Looking after your bones
Keeping your bones healthy can make a big difference to the effect of a fall particularly as you get older. If your bones are strong, the potential for a fall to cause serious damage – such as a broken hip or shoulder – is greatly reduced.
What can I do?
eat a healthy balanced diet rich in calcium
spend time outside to build up your vitamin D levels
do regular weight-bearing and muscle-strengthening exercise
stop smoking, and limit the amount of alcohol you drink
Calcium is a mineral needed by your body to maintain healthy bones and teeth. As your body cannot produce calcium, you absorb it from the food you eat. The government recommended that adults over the age of 50 eat 700 mg of calcium a day to meet their daily requirement.
Dairy foods – such as milk, yoghurt and cheese – are good sources of calcium. Small amounts of calcium can also be found in:
green leafy vegetables — such as broccoli, cabbage and okra but not spinach
soya beans and tofu, or soya drinks with added calcium
nuts, particularly almonds
bread and anything made with fortified flour
fish where you eat the bones — such as sardines and pilchards
Try to avoid excessive amounts of caffeinated drinks. Drinks such as tea, coffee and fizzy drinks – as they can prevent the body absorbing calcium.
Dairy foods are an excellent source of calcium but tend to be higher in saturated fats. To keep a healthy balance:
Choose lower fat options — such as semi-skimmed milk and low fat yoghurt
Try eating a smaller piece of a stronger flavour cheese rather than a large piece of a milder cheese
Grate rather than slice cheese for sandwiches as it encourages you to use less
Aim for 2 to 3 servings a day. A serving is a small matchbox size piece of cheese, one medium low-fat yogurt or a glass of milk
You need vitamin D for healthy bones as it helps your body absorb calcium from the food you eat.
Your skin makes most of the vitamin D your bodies need from sunlight. Most people in the UK get enough vitamin D by exposing their hands and face to the sun for 10 minutes, once or twice a day (depending on skin type). This has to be without sunscreen and taking care not to burn. For most people, normal levels built up in the summer will be enough to last through the winter. If you struggle to get out an about, your GP might recommend Vitamin D supplements.
You can also get a little vitamin D from fish like grilled herring and tinned pilchards in tomato sauce, but you'll not be able to get all the vitamin D you need from food alone.
To maintain healthy bones you need to keep active and do plenty of weight-bearing and muscle-strengthening exercise. As well as being good for bones, regular exercise can also:
benefit your heart and circulation
improve mood and contribute to overall well being
Swimming and cycling are good for overall health and fitness and can help keep joints flexible. Swimming and hydrotherapy can also be relaxing and help relieve pain in people with osteoporosis or fractures. These types of exercise aren't weight bearing so won’t improve bone density so effectively.
Weight-bearing exercises are exercises where you support the weight of your body through your arms, legs and spine. These exercises can be either high or low impact:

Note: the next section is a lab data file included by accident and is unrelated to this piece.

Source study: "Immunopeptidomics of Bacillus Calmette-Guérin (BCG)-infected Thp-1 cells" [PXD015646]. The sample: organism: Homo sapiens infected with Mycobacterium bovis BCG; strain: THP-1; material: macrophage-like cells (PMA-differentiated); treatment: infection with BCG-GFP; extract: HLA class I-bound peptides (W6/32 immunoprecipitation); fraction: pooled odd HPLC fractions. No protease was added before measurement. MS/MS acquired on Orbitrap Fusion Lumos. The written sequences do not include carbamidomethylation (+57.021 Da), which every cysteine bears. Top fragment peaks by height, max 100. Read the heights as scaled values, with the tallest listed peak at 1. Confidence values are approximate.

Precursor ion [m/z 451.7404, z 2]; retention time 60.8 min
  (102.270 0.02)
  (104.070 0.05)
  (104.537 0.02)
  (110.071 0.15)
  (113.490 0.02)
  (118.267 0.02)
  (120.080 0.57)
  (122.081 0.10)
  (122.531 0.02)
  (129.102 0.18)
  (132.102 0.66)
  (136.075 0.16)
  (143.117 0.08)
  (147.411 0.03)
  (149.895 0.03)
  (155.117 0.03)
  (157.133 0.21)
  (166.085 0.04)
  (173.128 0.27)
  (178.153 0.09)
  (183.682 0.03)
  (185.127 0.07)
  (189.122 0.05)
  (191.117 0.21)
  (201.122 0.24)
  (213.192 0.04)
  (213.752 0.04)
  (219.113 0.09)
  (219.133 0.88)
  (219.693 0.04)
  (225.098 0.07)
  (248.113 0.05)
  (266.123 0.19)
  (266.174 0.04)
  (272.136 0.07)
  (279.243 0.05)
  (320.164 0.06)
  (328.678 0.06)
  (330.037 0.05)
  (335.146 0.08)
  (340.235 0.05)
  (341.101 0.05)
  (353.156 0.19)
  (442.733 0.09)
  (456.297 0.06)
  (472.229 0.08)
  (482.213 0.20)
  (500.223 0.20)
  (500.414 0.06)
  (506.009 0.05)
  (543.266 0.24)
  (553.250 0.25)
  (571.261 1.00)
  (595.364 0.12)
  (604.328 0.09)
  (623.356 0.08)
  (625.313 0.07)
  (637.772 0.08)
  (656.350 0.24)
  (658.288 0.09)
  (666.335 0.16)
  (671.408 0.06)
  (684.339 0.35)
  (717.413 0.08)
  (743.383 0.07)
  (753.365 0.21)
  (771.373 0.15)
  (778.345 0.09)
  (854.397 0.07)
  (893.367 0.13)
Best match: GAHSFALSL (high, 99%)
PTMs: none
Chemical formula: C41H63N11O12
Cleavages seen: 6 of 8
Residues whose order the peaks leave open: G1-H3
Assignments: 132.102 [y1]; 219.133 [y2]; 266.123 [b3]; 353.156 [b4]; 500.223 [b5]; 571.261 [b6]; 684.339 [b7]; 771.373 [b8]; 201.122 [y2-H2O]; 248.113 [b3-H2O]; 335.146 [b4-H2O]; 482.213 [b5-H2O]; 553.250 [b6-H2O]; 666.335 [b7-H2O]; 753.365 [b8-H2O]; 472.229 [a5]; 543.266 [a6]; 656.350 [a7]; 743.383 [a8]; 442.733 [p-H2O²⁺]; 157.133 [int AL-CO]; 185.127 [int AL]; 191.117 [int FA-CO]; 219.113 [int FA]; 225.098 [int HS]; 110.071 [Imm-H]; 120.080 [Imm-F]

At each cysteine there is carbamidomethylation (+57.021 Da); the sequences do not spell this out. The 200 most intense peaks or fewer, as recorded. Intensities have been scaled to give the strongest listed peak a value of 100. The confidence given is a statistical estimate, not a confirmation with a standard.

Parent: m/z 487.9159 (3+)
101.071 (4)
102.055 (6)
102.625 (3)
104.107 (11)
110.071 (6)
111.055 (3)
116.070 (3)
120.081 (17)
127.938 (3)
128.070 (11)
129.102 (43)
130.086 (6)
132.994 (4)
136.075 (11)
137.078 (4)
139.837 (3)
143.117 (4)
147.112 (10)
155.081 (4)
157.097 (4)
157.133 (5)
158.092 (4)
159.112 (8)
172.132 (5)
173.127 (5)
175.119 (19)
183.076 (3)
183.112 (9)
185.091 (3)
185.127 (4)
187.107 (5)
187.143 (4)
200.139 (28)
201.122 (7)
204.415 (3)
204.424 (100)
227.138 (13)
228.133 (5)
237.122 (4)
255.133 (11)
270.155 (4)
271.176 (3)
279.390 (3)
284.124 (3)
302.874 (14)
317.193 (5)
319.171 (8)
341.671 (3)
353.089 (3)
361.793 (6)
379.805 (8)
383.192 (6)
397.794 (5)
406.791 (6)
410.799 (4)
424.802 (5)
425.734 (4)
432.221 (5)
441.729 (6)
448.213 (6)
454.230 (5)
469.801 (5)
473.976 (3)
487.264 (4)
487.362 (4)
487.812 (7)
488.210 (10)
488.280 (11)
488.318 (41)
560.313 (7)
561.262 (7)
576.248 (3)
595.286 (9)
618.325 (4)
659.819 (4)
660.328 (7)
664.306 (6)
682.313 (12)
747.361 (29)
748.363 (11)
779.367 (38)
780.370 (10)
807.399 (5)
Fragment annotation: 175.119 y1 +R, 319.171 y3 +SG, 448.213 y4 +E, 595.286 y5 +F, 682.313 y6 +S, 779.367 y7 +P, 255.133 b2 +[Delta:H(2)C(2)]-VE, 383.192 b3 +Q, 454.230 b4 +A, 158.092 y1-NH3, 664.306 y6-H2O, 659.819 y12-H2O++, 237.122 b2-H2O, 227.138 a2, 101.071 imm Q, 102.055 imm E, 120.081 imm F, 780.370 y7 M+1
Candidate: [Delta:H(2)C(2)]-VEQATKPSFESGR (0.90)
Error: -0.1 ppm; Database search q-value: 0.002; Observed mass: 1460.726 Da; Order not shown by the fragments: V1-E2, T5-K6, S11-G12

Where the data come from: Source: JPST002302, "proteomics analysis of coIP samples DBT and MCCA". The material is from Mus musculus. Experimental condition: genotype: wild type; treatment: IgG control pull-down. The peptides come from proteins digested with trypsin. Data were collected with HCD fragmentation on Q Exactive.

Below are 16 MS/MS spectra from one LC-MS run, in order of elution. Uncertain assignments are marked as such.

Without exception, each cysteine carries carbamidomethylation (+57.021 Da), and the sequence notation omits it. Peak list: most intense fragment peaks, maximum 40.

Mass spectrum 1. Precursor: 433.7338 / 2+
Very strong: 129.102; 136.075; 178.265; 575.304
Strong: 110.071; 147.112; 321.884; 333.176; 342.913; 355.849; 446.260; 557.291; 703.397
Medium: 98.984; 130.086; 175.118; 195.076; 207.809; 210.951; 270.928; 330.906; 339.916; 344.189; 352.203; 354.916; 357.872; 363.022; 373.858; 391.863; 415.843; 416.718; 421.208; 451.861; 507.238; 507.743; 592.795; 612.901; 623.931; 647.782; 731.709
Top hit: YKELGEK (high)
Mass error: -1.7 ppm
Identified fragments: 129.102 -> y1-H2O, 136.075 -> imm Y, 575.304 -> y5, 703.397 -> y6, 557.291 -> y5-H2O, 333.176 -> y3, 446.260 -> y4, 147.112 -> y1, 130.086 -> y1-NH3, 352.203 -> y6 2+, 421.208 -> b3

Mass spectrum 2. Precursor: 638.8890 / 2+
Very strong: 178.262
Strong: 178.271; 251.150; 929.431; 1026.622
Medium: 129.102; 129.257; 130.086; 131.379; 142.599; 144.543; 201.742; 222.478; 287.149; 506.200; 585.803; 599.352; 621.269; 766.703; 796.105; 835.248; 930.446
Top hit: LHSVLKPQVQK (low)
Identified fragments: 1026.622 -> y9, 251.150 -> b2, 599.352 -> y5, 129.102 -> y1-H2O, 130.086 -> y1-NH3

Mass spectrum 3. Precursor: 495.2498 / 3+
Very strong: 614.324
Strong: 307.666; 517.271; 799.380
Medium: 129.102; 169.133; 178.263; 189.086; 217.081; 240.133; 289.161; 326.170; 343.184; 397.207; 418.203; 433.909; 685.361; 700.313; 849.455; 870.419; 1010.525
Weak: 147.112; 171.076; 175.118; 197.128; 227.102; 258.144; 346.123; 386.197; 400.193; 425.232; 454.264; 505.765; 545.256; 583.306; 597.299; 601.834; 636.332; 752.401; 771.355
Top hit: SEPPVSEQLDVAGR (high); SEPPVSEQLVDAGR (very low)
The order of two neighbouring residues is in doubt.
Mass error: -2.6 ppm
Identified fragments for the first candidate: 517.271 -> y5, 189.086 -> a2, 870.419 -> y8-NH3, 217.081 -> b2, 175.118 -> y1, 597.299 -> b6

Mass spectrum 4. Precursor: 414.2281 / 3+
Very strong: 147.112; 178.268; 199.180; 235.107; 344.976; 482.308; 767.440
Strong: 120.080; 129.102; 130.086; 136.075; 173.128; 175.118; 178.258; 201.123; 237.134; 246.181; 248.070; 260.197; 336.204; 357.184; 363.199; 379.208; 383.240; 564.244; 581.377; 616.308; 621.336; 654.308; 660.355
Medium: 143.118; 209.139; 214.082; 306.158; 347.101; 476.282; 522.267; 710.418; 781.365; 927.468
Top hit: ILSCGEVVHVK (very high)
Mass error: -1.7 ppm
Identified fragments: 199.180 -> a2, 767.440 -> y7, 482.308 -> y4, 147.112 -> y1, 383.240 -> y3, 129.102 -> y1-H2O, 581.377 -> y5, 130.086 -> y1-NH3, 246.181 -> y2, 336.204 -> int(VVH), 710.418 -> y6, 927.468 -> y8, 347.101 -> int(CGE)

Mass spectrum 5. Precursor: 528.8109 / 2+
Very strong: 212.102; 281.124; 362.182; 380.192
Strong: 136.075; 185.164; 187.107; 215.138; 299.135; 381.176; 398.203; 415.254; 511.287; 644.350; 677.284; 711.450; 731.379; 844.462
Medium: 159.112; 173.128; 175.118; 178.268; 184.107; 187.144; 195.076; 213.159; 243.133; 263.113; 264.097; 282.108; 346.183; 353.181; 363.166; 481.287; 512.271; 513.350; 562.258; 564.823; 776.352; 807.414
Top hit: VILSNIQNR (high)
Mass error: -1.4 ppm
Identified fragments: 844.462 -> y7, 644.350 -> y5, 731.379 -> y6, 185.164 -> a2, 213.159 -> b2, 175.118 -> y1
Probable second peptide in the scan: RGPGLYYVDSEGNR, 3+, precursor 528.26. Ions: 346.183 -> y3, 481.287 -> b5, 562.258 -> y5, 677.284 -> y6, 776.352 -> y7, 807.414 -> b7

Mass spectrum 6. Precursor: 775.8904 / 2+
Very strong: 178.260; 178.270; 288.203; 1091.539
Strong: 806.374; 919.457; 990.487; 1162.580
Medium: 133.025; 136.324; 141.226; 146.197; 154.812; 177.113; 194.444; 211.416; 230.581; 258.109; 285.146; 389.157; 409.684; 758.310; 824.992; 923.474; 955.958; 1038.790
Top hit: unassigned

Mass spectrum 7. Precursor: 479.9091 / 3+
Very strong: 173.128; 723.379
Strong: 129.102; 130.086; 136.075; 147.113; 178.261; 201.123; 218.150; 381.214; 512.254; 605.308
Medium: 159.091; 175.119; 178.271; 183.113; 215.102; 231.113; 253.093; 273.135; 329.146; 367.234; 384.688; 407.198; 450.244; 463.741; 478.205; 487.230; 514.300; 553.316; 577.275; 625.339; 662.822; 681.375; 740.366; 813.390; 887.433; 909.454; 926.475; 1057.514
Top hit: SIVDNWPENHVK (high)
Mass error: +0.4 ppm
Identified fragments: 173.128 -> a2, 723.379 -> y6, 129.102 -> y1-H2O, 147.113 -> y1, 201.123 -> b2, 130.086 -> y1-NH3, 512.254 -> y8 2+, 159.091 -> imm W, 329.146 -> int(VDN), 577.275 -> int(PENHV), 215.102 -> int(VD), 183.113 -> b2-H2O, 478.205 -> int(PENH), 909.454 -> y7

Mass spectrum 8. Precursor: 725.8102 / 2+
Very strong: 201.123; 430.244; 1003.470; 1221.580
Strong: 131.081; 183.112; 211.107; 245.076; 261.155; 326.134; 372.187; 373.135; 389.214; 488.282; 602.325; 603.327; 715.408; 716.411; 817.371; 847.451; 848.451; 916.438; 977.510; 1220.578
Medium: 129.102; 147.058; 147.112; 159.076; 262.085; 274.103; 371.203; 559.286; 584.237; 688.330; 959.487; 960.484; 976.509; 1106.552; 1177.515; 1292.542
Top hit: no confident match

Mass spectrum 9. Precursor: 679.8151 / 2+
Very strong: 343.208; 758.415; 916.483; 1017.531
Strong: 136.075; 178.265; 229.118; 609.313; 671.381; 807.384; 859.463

High impact — these place the greatest stress on your bones but may not be suitable if you aren't used to exercising. Examples of high impact exercises include high-impact aerobics and jogging or running
Low impact — these place less stress on your bones but are still great ways to maintain bone strength. Examples of low impact exercises include tai chi, ‘low impact’ exercise classes and walking
As well as weight-bearing exercises, you should also attempt muscle-strengthening exercises at least 2 times a week to keep your bones strong. These exercises are designed to work your muscles against resistance and can be done at home, or at your class.
Like caffeinated drinks, alcohol prevents the body absorbing calcium from the foods we eat. Drinking regularly to excess can weaken the bones, increasing the risk of a break (also called a fracture) after a fall.
National drinking guidelines recommend that:
men and women shouldn't drink more than 14 units per week
we all need at least 2 alcohol-free days a week
One unit is the equivalent of:
a small glass of wine
one measure of spirit
half a pint of normal strength beer, lager or cider
Smoking affects how well the bone building cells in your body work. Recent studies have shown a direct relationship between tobacco use and decreased bone density, leading to an increased risk of developing osteoporosis.
In women, it can also cause an earlier menopause — increasing the risk of osteoporosis and breaking a bone.
Giving up smoking won't just benefit your bones; it’ll also help your heart, lungs and overall fitness and wellbeing.
Osteoporosis is a common condition that affects bones, causing a reduction in bone density. Having osteoporosis doesn't automatically mean that your bones will break (fracture), but it does mean that you've a higher chance of breaking a bone if you have a bump or fall.
There are usually no warnings you've developed osteoporosis and it's often only diagnosed when a bone is fractured after even minor falls.
Wrist fractures, hip fractures and fractures of the vertebrae (bones in the spine) are the most common type of breaks that affect people with osteoporosis. However, they can also occur in other bones — such as in the arm, ribs or pelvis.
If you've had a broken bone following a simple slip or trip, speak to your GP or other health professional about your bone health.
Where to start
Think about how you currently look after your bones:
What positive things do you currently do to keep your bones healthy?
What changes can you make that might help?
How will you make these changes?
Who do you need to talk to?